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Health Minister Simon Harris

Patients to be told how long they'll spend on a waiting list under new 'guarantee' scheme

The waiting list guarantee policy will kick in next year.

A WAITING LIST guarantee policy is to be established next year so patients will know how long they can expect to wait for an operation.

Speaking at the launch of Sláintecare implementation strategy – which is the cross-party plan to overhaul the Irish health service over ten years – Health Minister Simon Harris admitted that people are waiting too long on waiting lists.

The plan sets out an ambitious target of waiting lists being no longer than 12 weeks.

An analysis of various health waiting lists, obtained by Fianna Fáil’s deputy leader Dara Calleary, shows there were nearly one million patient appointments outstanding in the first half of the year.

While the minister said there is no single solution to solve this problem, the plan is to develop a guarantee system for patients which will set out a time period or target, so people are not left in limbo with no indication as to when they might get an appointment.

Waiting list guarantee times

“If you are an Irish person waiting for a hip operation, a knee operation, or a cataract operation – how long should you have to wait? How can we guarantee that it will be delivered? We are going to look at underpinning that with legislation,” said Harris, adding:

The Sláintecare plan wants to get to a waiting list guarantee of 12 weeks, if you or I were sitting in Scotland a number of years ago and they said they were going to do that, I’m sure a lot of people in the media would understandably have said well that will never happen. But it did, they did it through a number of measures we’re going to take here, including trying to do more in the community.

It is understood the government is looking to introduce legislation to underpin the guarantee scheme to ensure there is accountability and consequences set out in law for those that fail to deliver on the wait time targets.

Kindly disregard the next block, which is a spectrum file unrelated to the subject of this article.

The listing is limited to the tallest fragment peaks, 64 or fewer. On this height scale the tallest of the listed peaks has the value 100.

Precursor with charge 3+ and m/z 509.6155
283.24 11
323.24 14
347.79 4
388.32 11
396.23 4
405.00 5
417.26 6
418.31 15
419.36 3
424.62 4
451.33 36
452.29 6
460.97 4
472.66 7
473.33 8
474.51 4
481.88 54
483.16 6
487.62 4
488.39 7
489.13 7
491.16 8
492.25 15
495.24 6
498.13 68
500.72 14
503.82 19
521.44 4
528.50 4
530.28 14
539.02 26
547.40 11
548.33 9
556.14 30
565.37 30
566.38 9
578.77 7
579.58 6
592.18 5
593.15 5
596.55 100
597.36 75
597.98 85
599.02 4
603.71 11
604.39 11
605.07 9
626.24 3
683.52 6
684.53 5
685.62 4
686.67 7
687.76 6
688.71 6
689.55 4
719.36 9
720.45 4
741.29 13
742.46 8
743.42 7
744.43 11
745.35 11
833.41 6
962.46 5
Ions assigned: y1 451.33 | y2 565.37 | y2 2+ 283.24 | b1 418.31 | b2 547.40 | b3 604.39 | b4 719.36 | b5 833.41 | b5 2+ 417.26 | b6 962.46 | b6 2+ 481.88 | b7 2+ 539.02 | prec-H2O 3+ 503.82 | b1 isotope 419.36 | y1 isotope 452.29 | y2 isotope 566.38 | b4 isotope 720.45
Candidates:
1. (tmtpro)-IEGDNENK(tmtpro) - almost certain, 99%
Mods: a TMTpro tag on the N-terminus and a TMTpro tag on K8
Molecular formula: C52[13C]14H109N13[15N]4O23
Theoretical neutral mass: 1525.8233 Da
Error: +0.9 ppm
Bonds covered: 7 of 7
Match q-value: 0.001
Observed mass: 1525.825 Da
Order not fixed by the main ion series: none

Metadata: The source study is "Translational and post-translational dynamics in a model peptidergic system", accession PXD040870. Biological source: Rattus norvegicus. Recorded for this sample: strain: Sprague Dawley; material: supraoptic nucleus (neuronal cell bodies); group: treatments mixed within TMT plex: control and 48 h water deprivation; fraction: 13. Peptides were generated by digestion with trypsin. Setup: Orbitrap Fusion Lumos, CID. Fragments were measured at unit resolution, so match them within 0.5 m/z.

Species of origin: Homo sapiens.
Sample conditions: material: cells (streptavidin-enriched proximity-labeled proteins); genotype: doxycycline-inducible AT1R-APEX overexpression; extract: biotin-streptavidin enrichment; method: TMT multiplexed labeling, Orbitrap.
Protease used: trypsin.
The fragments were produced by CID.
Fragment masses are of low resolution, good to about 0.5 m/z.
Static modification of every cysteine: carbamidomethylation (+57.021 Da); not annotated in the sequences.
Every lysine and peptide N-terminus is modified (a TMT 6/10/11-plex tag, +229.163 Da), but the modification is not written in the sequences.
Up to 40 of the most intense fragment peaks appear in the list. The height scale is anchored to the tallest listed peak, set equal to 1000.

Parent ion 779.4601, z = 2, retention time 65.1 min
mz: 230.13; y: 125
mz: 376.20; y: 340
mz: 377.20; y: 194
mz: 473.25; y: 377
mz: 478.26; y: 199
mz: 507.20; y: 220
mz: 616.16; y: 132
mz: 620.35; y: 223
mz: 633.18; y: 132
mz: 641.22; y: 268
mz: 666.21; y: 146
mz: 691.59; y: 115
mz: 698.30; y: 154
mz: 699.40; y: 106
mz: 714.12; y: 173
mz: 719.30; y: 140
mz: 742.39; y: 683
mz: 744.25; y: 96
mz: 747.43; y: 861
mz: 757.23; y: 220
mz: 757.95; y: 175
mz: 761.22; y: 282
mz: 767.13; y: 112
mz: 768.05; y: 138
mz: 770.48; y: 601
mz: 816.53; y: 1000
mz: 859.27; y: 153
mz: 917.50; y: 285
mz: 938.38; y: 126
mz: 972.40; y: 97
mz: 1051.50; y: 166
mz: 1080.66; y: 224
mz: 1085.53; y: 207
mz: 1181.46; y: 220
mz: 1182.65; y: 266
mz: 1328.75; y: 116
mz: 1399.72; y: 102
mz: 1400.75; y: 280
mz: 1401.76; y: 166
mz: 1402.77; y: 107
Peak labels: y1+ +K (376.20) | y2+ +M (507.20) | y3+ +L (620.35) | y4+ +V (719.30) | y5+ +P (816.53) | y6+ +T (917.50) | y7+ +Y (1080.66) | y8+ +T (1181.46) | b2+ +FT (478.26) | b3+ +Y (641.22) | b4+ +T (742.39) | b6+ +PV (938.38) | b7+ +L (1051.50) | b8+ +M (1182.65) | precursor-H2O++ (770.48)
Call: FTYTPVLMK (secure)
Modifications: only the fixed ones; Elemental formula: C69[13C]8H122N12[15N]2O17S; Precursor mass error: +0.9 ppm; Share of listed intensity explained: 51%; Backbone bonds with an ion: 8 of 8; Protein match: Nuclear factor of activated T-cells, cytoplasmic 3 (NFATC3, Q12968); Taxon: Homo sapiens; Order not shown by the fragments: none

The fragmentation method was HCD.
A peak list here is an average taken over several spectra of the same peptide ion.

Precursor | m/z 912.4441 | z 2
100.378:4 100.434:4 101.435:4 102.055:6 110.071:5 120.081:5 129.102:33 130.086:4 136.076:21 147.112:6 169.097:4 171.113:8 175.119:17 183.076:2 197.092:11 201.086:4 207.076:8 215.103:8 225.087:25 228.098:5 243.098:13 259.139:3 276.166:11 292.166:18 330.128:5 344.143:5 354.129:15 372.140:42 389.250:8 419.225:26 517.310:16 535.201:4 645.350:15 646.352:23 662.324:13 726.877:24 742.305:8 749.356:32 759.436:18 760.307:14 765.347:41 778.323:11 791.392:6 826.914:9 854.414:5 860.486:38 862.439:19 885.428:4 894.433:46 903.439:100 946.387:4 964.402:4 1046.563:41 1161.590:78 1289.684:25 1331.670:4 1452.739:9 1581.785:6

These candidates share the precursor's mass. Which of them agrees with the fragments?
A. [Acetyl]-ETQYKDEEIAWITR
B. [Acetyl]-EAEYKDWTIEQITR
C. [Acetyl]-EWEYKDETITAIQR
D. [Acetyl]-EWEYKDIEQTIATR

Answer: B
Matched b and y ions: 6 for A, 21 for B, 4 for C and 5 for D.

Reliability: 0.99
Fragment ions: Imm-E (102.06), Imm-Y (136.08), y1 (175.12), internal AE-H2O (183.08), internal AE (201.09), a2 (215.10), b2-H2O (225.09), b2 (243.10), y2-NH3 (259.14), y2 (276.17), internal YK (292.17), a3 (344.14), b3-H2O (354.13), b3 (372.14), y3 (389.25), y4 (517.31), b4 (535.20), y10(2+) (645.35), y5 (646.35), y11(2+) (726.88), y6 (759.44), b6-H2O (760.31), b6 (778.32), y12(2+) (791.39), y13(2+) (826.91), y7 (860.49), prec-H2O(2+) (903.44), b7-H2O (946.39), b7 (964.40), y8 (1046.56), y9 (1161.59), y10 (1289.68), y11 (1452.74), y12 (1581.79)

0258 Publication of the Slaintecare_90550861 Minister for Health Simon Harris and Ms Laura Magahy, Executive Director of the Sláintecare Programme Office.

Explaining the thought process behind it, Harris said:

“If you are going to work tomorrow you don’t ask how many cars are on the M50 – you ask how long you are going to be on the M50 to get to work.”

No shows for hospital appointments not helping 

Waiting lists is a priority, said Harris, who pointed out that nearly half a million outpatient appointments were missed last year. While he was keen to point out that is most likely not the fault of the patient, but the appointments system itself.

My own sense is that it’s due to the lack of proper data, actually tracking people. When people quote global waiting lists figures, that could be one patient on a list a number of times with a number of doctors… I believe that far too many patients are on waiting lists for too long, I believe we have a significant waiting list challenge and we need to accept it.
But I do believe there is a responsibility on the opposition … we cannot have a situation where somebody believes everybody in this country will wait 18 months for an operation. Far too many are, I’m determined to drive that down, but the majority of people are waiting less than nine months and a significant proportion are waiting less than three months.

In addition to tackling spiralling waiting lists, the long-term plan sets out key actions over a ten-year period.

Expanding access to more people 

One of the key actions is reviewing the eligibility in which a person can access health services in Ireland.